The notion of having "diverse" bodies has spread into other institutions, including the workplace. Since then, right-wing critics have built careers taking potshots at affirmative action, multiculturalism and identity politics. Michaels criticizes diversity politics from the left and so we have a confluence of right and left.

What Michaels and the SN ignore is that while race/ethnicity and class are distinct analytical categories in the US they are inextricably linked and one has to confront that reality. One suspects that when Michaels, like most Americans talk about class, it's usually as an attempt to avoid talking about race.

When Michaels argues that the central problem in the US is the exploitation of workers, not discrimination against blacks he chooses to ignore the fact that blacks are doubly oppressed – once as workers and twice as blacks. And it's for blacks to decide which condition takes priority in their struggles.

The African American scholar, Dawson, as far back as 1994 in his book, Behind the Mule: Race and Class in African-American Politics, offered an explanation why it was rational for African Americans to keep thinking "race". African Americans, he argues, had strong notions of "linked fate" – based on their experience - between themselves and the members of their racial group, and utilized what he calls the "black utility heuristic" to pursue their own goals by pursuing the common goals of the group.

Referring to empirical data, he showed that even though since the sixties there had developed a large African middle class they continue to use the same heuristic. As long as African Americans' life chances are shaped by race, African Americans (who, like all actors, are rational choice actors) should link their individual fates with that of the African American community. And analogously, for groups in Guyana.

One could also criticise Michaels for focusing exclusively on economic inequality while ignoring the inequality of political power. Then again, by rejecting the whole move to acknowledge diversity through various programs such as affirmative action and multiculturalism, he denies the greater social justice that has been achieved, notwithstanding the inevitable weaknesses in any social program.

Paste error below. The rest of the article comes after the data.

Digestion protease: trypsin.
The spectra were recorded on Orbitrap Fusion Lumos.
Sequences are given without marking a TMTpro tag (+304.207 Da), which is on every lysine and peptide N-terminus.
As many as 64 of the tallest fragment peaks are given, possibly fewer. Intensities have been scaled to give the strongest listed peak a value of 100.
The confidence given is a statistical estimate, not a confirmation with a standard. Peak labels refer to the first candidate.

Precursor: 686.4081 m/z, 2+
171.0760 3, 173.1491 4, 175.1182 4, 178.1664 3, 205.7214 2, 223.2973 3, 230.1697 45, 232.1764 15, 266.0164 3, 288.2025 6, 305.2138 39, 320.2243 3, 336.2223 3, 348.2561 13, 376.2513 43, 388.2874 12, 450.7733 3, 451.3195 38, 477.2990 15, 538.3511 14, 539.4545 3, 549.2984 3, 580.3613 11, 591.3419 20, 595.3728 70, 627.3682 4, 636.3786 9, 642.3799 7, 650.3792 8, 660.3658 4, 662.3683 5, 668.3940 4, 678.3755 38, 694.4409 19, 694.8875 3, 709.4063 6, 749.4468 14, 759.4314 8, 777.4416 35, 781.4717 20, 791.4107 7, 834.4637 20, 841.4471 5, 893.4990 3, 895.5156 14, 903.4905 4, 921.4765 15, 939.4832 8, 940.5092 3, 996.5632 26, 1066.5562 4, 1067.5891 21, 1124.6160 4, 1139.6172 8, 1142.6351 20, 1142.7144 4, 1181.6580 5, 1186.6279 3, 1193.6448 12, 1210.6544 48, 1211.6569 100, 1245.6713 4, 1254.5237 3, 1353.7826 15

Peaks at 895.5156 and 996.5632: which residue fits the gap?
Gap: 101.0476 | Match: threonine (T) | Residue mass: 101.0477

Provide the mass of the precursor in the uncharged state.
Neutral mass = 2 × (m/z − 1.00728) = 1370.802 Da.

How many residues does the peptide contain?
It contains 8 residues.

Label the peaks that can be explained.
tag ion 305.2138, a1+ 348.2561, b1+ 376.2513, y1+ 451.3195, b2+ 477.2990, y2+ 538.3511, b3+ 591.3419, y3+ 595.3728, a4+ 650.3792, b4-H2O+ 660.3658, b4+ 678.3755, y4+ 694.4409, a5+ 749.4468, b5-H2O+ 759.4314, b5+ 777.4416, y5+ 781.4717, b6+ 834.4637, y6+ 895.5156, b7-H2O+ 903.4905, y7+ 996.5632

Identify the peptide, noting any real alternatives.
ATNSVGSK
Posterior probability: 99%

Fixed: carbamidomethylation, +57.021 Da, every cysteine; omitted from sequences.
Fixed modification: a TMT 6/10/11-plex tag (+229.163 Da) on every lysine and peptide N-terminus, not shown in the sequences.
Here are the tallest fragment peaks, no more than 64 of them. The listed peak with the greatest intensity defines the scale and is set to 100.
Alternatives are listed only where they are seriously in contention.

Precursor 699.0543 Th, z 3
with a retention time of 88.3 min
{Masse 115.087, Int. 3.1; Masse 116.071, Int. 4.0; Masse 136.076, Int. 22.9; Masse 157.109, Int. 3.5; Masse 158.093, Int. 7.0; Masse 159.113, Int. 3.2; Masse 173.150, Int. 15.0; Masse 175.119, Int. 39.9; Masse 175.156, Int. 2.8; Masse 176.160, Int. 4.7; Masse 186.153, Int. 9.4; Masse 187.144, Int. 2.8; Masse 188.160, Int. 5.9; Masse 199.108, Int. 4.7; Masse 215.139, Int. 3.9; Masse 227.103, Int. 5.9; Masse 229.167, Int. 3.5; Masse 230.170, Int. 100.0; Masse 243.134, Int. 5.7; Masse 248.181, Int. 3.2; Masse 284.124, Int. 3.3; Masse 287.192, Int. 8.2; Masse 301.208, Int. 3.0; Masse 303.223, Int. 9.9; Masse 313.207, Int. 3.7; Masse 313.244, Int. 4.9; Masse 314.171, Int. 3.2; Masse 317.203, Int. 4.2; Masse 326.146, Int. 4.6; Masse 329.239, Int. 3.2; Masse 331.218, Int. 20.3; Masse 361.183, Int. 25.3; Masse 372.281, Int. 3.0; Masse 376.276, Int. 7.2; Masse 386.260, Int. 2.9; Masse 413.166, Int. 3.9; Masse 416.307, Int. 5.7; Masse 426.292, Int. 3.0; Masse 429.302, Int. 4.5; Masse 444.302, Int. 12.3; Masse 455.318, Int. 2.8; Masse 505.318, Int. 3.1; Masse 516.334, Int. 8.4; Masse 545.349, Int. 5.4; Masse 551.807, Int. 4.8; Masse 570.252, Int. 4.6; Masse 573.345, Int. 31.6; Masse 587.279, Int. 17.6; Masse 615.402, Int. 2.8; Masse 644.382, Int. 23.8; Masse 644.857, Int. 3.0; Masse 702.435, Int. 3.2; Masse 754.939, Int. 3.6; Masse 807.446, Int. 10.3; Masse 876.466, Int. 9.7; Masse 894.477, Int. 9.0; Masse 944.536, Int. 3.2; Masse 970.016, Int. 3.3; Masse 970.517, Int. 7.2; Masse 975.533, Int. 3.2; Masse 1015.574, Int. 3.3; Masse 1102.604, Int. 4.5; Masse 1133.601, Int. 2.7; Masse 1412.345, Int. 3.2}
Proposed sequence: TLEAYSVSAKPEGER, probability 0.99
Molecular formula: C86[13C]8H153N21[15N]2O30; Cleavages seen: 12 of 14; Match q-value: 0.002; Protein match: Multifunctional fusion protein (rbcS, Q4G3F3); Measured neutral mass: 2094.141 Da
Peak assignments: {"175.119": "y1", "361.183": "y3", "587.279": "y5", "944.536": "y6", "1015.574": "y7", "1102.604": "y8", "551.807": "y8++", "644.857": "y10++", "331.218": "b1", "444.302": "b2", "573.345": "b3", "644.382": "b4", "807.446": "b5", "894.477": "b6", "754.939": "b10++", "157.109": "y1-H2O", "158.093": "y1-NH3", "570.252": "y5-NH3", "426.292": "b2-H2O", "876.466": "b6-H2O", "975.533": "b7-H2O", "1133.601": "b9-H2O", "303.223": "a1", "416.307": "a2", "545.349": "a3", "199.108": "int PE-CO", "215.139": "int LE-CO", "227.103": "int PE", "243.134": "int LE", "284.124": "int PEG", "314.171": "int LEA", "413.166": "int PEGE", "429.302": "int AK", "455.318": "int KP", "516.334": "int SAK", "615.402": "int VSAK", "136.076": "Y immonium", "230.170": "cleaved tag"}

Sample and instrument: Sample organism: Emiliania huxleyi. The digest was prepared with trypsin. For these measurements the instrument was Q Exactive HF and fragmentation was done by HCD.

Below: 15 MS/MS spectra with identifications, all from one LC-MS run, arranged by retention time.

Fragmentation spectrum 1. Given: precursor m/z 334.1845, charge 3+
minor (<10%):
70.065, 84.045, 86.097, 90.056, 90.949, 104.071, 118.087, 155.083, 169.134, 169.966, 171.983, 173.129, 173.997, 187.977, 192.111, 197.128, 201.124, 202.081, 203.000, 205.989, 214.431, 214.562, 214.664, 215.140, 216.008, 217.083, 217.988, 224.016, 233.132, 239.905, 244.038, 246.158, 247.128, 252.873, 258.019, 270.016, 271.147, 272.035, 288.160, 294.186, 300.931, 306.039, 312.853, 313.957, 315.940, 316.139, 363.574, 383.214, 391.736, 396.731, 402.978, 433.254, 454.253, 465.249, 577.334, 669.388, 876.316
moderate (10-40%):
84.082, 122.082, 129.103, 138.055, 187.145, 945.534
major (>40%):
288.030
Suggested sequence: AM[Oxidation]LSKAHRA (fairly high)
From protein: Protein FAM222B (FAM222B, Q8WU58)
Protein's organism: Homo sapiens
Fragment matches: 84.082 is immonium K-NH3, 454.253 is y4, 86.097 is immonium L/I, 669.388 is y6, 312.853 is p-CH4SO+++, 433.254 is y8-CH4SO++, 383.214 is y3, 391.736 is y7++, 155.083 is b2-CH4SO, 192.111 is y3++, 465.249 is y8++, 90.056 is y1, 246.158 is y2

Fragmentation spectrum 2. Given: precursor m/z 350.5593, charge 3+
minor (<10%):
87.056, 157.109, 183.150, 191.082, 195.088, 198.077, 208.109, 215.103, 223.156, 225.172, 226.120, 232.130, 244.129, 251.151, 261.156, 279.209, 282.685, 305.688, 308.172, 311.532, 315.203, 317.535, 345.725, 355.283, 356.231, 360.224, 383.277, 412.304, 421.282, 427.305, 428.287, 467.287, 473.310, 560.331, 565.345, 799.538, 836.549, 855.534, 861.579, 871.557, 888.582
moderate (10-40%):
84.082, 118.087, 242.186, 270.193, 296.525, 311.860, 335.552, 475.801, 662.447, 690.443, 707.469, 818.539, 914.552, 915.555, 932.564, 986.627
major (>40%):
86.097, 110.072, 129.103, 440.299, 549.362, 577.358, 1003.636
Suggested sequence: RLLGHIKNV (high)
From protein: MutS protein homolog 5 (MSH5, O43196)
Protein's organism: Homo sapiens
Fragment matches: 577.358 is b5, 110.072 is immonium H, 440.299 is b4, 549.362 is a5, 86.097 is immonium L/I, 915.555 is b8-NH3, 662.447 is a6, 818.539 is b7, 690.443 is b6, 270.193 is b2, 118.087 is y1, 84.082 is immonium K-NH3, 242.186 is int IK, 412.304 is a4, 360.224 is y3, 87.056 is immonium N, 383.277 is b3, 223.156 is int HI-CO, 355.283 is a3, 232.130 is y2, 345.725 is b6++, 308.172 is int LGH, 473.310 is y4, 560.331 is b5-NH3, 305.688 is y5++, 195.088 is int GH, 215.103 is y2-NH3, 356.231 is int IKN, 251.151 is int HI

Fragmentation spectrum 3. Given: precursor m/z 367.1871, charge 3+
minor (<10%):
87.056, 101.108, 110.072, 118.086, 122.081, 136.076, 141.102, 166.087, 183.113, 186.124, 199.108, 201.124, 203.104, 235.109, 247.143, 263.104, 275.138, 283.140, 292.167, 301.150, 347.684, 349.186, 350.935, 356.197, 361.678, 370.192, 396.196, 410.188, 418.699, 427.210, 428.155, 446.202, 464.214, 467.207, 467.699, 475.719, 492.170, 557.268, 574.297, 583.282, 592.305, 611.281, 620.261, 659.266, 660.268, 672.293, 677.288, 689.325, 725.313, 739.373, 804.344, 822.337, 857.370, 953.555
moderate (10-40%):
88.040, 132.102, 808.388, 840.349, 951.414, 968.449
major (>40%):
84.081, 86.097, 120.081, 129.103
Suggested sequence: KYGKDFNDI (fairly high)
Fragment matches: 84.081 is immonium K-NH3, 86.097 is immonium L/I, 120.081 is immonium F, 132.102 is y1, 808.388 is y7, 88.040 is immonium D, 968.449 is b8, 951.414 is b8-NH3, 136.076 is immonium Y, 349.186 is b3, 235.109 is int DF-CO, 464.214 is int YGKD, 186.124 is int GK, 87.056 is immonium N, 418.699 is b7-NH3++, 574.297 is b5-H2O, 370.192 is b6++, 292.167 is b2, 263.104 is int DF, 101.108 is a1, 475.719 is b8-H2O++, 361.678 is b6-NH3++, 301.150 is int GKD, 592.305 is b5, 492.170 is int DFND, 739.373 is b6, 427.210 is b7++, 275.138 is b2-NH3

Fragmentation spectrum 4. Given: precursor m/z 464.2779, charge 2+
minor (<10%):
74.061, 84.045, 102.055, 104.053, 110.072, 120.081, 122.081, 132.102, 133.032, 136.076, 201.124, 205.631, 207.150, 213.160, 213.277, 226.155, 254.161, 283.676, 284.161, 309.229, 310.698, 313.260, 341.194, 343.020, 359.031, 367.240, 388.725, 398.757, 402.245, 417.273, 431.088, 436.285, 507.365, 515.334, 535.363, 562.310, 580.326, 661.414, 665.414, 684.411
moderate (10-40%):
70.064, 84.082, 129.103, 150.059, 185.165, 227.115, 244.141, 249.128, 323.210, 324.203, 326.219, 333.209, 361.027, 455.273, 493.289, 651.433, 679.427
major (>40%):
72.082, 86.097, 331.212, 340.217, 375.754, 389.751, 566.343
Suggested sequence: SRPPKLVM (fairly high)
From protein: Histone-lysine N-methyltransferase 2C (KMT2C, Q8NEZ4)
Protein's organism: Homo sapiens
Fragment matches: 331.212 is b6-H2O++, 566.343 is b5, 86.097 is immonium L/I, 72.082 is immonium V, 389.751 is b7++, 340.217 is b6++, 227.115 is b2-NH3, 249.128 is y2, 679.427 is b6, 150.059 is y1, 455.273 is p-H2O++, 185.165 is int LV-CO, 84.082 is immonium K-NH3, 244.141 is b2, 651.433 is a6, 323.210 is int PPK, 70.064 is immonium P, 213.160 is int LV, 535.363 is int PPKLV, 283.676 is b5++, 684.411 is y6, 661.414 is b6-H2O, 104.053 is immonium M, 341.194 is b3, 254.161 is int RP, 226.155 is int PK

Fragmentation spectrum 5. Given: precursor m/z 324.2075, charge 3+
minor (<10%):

Why should discussions of and actions against racial injustice preclude taking on issues of class injustice? Why should they be zero-sum activities?

Michaels makes the very bad, but very familiar, argument that because one issue is more important than another, it's wrong to focus on the less important issue at all.

Michaels may be right that economic inequality is a fundamentally more important issue than respect for diversity and for differing identities, but can we really fix inequality without attention to the issues of identity he wants to ignore?

The sad truth is that racism is part and parcel of our social reality. And racism is not just about economics: there is, according to Dr. Cornel West (of "Race Matters" fame) " the lingering effects of slavery and past discrimination in the continued attack on black humanity and racist stereotypes which are designed to destroy black self-image" and which, in his estimation, is perhaps the most destructive element of racism.

We have long spoken of the centrality of anti-African racism at the heart of the westernisation project. Why should Africans (and other groups) here or anywhere ignore such psychological damage?

Finally, Michaels is vague about what his alternative to the present order would look like, aside from some platitudinous details — universal child care, eliminating funding imbalances in public schools and abolishing private ones altogether. How do these address structural inequalities?

Not surprisingly, plaudits for Michaels has come from right wingers who have long rejected affirmative action. Dinesh D'Souza, the conservative pundit and author of ``The End of Racism", which argues it doesn't exist anymore in America, says of Michaels: ``He's on the right track." But not the right track for any of the several groups in Guyana.